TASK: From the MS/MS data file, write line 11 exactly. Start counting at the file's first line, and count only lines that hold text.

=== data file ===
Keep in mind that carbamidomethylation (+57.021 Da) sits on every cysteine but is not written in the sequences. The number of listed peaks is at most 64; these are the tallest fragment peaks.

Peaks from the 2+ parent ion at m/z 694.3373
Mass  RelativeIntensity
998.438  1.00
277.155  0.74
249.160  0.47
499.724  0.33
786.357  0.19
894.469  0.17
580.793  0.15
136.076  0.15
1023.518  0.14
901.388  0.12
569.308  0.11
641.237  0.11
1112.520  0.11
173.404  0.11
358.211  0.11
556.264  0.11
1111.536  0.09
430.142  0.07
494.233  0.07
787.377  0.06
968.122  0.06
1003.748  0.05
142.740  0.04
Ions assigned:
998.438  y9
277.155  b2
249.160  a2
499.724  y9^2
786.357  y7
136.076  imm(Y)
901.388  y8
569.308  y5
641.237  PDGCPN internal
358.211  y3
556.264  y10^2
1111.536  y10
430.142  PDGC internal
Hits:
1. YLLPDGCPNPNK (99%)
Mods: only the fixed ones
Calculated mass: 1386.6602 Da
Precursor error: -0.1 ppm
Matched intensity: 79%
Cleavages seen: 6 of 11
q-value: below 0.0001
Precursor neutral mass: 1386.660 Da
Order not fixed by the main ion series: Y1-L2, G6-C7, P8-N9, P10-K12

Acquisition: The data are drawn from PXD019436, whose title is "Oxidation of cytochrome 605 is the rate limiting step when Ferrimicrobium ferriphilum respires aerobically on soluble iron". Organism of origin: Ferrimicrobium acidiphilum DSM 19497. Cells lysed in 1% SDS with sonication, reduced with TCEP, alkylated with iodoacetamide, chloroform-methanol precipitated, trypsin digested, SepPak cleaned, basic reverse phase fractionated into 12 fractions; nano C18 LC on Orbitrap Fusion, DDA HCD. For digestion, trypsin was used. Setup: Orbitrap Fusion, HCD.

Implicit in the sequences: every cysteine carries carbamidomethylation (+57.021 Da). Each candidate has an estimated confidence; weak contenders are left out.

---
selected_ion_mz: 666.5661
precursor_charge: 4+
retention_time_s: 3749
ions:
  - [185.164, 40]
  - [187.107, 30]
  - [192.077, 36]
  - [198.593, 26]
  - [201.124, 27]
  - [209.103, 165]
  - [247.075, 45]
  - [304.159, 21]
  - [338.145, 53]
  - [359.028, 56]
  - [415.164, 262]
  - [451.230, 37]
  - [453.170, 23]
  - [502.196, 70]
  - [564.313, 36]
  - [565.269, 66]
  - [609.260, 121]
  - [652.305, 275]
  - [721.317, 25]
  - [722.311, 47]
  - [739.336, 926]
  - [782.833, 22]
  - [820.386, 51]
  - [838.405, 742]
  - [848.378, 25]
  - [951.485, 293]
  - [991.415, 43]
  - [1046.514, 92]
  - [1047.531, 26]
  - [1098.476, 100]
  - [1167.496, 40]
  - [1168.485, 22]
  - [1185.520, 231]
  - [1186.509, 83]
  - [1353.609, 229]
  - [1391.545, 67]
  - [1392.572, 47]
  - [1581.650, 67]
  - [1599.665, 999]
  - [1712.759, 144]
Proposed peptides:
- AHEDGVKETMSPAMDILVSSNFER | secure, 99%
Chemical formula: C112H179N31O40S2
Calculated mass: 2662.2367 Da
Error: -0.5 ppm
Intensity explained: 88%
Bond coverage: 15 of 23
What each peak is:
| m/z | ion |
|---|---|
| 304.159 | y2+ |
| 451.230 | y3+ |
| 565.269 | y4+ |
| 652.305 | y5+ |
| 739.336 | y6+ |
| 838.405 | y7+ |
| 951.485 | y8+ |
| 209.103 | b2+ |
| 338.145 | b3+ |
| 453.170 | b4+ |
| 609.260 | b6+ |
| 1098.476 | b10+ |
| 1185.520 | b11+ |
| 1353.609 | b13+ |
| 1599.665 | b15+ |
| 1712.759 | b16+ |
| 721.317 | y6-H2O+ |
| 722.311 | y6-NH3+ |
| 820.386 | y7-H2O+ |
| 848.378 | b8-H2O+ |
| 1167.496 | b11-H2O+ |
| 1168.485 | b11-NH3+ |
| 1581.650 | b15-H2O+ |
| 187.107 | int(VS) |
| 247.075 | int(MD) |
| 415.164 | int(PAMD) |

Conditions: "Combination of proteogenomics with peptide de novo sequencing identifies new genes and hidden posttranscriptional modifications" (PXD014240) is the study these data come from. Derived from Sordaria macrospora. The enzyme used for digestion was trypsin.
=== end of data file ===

136.076  0.15